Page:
Here's where I think that feminist theology can be a critical help, or at least a certain brand of feminist theology. Feminist theology, much like the Latin American liberation theology that it comes from can be oh so helpful, showing us our own biases as well as biases that affected the biblical texts, as long as it doesn't seek to turn the tables and replace one hierarchy with another with women at the top (as noted by Alice Bach in the introduction to Women in the Hebrew Bible xv). 

So, along side Song of Songs, you will probably see some posts on Proverbs 1-9 and Proverbs 31 as I examine Old Testament perspectives on women and gender (drawing this idea from the fascinating article by Carol Newsom titled 'Woman and the Discourse of Patriarchal Wisdom: A Study of Proverbs 1-9 in Women in the Hebrew Bible). Though, initially this will probably be a smaller focus.

Why do I want to tackle this topic? Mainly I want to understand myself better and grow in holiness. I'm honestly not totally sure what sexual holiness means precisely (beyond a few obvious prohibitions like adultery or watching porn) or how to best pursue it. Some of the hyper-avoidance methods that have been popularized strike me as both unhelpful and potentially demeaning or even dehumanizing to others. Yet clearly boundaries can still be helpful.

Sex is everywhere. Living in early 21st century culture certainly has shaped my understanding of sex drastically. It's changed the way I see the world and probably changed the way I interact with women in ways I'm not aware of. Perception isn't neutral (more on this in a future post). I want to shape it so that I can live in a way that is pleasing to God and hopefully learn from and provide resources to others journeying with me.

Wednesday, November 30, 2011

Paul's Argument in Galatians 6:1-10

 1 Brothers and sisters, if someone is caught in a sin, you who live by the Spirit should restore that person gently. But watch yourselves, or you also may be tempted. 2 Carry each other’s burdens, and in this way you will fulfill the law of Christ. 3 If anyone thinks they are something when they are not, they deceive themselves. 4 Each one should test their own actions. Then they can take pride in themselves alone, without comparing themselves to someone else, 5 for each one should carry their own load. 6 Nevertheless, the one who receives instruction in the word should share all good things with their instructor.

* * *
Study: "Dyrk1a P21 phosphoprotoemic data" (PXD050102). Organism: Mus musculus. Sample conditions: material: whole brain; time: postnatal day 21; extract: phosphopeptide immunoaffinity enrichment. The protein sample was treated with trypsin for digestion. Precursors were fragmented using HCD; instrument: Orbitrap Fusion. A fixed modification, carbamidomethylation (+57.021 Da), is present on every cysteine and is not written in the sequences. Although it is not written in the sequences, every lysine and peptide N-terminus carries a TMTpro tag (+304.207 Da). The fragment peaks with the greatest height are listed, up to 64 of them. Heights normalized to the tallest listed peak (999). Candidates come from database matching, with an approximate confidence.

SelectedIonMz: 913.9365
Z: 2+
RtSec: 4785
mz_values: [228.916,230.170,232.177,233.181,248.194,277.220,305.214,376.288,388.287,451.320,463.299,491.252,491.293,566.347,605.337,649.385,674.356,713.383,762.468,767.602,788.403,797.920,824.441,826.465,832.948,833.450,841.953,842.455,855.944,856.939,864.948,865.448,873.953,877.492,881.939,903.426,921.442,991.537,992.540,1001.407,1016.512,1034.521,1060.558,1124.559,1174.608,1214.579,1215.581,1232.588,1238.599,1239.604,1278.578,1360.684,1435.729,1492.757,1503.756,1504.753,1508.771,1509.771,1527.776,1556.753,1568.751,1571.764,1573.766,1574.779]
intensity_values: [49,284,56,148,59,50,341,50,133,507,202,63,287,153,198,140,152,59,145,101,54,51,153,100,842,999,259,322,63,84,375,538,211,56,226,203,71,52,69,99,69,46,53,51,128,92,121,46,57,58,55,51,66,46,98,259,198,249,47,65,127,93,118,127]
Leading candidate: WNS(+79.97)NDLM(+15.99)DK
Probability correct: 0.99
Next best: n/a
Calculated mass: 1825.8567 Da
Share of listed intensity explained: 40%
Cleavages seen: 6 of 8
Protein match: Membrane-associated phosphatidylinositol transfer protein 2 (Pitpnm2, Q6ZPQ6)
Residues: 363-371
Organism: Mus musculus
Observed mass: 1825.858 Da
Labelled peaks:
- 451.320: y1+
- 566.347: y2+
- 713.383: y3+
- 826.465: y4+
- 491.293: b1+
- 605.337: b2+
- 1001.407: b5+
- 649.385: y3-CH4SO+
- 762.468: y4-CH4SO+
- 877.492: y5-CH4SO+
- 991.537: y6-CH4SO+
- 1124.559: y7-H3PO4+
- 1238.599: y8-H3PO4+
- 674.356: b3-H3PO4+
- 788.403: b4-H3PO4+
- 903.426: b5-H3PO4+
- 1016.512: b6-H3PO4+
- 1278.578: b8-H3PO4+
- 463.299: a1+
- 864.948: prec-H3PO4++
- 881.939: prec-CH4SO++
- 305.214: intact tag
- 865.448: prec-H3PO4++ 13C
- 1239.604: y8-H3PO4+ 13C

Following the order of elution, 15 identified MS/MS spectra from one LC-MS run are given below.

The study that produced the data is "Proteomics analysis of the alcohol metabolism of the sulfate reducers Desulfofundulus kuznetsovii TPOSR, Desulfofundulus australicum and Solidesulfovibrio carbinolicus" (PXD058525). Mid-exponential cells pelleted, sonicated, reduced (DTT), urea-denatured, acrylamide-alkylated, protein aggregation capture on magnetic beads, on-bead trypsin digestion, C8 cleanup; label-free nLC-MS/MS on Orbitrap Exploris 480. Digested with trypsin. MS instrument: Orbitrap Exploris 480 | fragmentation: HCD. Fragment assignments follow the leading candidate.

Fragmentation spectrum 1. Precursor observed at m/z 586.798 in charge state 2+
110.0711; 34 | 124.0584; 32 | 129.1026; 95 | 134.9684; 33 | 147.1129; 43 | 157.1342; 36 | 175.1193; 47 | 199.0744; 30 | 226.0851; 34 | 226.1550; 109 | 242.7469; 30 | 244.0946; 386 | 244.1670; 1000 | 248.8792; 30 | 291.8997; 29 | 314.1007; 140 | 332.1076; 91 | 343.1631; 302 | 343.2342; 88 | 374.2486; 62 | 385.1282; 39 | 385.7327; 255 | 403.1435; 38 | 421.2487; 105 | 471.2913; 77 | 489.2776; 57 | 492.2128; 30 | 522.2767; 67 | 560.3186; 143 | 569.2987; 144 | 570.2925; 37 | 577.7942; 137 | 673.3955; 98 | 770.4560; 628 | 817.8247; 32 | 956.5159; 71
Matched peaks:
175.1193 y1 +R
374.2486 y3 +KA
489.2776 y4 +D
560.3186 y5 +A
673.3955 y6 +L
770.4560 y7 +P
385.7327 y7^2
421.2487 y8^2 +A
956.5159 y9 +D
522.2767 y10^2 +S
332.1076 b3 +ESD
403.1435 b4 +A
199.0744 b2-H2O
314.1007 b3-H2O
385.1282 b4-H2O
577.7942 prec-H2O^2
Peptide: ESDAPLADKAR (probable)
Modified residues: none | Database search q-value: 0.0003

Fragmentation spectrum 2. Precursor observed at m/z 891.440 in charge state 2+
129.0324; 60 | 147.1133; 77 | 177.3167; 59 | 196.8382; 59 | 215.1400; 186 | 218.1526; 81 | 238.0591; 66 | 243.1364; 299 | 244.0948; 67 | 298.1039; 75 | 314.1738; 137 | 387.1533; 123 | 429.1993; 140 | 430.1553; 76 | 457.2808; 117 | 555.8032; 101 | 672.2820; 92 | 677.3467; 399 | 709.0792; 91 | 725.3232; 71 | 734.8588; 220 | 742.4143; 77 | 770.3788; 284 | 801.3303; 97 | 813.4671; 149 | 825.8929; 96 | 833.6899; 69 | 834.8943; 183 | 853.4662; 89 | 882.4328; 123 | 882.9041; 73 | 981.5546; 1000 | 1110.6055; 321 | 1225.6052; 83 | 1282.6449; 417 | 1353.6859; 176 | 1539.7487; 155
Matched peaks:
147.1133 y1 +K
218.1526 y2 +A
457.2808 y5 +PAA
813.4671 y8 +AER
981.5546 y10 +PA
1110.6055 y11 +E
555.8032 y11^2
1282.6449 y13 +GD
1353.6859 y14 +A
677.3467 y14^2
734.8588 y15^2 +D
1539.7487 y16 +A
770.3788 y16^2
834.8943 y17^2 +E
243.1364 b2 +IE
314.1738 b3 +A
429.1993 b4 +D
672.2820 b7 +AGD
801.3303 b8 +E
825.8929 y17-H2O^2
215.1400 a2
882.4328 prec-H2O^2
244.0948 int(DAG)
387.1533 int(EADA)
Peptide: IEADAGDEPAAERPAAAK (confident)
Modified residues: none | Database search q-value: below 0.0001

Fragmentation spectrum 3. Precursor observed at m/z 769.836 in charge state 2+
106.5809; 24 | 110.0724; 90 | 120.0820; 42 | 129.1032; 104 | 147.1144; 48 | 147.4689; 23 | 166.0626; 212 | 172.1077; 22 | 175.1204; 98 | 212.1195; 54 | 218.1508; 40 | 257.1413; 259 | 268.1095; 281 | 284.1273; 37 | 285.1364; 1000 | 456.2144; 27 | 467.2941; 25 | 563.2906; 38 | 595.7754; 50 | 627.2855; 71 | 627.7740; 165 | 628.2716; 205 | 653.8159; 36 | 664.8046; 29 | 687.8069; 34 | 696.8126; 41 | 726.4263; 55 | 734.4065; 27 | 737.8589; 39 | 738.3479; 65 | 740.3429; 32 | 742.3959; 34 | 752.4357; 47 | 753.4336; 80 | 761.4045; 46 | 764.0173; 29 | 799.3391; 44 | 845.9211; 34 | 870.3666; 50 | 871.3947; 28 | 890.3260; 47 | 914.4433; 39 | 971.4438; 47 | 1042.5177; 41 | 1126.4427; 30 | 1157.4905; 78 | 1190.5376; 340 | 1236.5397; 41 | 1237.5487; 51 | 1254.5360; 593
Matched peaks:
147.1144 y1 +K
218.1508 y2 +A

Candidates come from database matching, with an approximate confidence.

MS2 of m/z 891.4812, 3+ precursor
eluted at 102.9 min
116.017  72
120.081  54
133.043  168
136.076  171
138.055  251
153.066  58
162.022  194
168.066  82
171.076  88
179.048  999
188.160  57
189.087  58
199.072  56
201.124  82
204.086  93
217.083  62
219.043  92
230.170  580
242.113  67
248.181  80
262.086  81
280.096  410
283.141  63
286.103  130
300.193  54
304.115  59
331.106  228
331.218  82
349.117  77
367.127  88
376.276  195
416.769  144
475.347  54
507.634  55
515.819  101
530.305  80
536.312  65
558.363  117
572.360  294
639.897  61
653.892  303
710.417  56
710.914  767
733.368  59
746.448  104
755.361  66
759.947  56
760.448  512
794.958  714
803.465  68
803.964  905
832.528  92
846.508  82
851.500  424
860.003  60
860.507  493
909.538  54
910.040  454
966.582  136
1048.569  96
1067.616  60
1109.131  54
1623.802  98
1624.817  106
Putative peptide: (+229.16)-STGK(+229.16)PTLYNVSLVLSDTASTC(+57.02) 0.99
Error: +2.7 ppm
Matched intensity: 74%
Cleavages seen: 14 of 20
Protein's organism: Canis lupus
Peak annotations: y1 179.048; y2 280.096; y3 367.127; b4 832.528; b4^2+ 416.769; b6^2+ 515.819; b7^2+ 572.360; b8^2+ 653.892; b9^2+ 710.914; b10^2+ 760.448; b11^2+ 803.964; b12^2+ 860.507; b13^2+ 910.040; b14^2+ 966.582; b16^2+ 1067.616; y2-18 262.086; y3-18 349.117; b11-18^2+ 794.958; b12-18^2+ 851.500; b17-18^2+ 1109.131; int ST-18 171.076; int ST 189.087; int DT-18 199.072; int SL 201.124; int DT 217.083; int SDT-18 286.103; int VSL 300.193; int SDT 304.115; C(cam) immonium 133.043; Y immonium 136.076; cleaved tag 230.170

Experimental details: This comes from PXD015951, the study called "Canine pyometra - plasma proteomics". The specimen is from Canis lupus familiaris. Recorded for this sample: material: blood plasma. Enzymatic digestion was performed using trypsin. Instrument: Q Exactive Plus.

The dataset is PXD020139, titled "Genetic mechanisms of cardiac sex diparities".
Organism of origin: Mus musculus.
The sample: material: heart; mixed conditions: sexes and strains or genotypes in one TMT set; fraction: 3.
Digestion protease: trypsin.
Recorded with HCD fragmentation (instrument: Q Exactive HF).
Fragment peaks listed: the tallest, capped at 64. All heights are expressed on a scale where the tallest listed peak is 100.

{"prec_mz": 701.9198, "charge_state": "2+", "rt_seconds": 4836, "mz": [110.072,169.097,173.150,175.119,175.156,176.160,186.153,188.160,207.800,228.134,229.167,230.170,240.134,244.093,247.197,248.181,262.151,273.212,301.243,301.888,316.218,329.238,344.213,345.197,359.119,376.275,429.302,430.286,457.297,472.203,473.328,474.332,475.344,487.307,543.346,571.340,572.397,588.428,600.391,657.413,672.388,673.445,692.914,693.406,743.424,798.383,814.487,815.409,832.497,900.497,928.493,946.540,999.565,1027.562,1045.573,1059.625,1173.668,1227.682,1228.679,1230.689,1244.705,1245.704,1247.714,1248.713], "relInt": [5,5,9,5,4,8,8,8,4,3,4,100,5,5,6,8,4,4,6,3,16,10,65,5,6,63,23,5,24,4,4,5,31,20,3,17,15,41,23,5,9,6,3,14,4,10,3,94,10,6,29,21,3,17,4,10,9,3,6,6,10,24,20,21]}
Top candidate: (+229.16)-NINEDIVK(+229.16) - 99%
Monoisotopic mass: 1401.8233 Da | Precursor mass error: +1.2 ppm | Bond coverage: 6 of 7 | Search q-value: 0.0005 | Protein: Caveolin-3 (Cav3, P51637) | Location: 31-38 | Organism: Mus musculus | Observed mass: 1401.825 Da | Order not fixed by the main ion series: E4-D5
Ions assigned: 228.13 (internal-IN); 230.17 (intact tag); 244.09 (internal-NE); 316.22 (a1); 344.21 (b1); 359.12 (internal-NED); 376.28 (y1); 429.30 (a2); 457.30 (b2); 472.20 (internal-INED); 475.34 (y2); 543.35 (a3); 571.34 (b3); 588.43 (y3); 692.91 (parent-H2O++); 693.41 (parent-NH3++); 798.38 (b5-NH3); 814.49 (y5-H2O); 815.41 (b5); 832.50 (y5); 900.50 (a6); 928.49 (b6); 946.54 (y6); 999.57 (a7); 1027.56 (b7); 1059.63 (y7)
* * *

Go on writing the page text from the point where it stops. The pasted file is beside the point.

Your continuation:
7 Do not be deceived: God cannot be mocked. A man reaps what he sows. 8 Whoever sows to please their flesh, from the flesh will reap destruction; whoever sows to please the Spirit, from the Spirit will reap eternal life. 9 Let us not become weary in doing good, for at the proper time we will reap a harvest if we do not give up. 10 Therefore, as we have opportunity, let us do good to all people, especially to those who belong to the family of believers. (NIV)
In this section Paul finishes the body of the letter. The closing exhortation builds off of the last section, specifically the call to live by the Spirit and exhibit its fruit. Martyn has a diagram that shows the specifics  on p. 543, which I'll summarize (since you can no longer insert Excel tables into blogger). Vs. 1 calls for gentleness, vs. 2 for patience, vv. 4-5 for self-control, and vs. 6 for generosity.

If the community possesses the Spirit then it will exhibit the fruit of the Spirit. But what do they do when a member fails to live up to that standard?[1] The law had an answer for that. The Torah not only shaped identity it also stipulated punishments for failure to keep it. How should a community dependent on the Spirit react? Paul answers by telling them to live out that fruit in the way they deal with erring members. Be gentle and have self-control. The goal isn't to punish, but to restore. Have patience with one another. Working out issues of sin takes time. The community must come together and help each other strive to be holy. 

Rather than excluding one another Paul calls for the Galatians to bear each other's burdens. Listen to each other, fast and pray for each other, encourage each other, keep each other accountable. Paul makes the community responsible for the growth in holiness of each individual member. Through that costly ministry the law of Christ is fulfilled. 

Paul can foresee a potential problem happening, though. When there's this much contact between people there's an opportunity for pride to creep in. Paul commands that no such thing be done (is this perhaps a veiled shot at the Teachers who may have been boastful of their righteousness as Torah observant Jews a la Wisdom of Solomon?). Each person has enough to worry about just keeping track of themselves. Each person is judged on the basis of their own works (the Bible is univocal that judgment is on the basis of works). 

While each person is responsible for themselves on judgment day, Paul reiterates that the community is responsible for its own. This time he focuses on support of those who teach. Even from the earliest times teachers were held in highest regard. A generous gift or payment by the congregation was seen as both natural and compulsory.

Verses 7-10 wrap up this section in an interesting way. Paul reaffirms the call to follow the Spirit as the sole guide for Christian life. Sowing in the Spirit yields life, meaning it produces the good works that will result in passing the final judgment. Sowing in the law yields death as it does not produce the fruit that are necessary. It cannot adequately restrain one from committing sins of the flesh. Thus, Paul urges the Galatians on in doing good, that is in walking in the Spirit, for the benefit of all around them, especially the community of faith.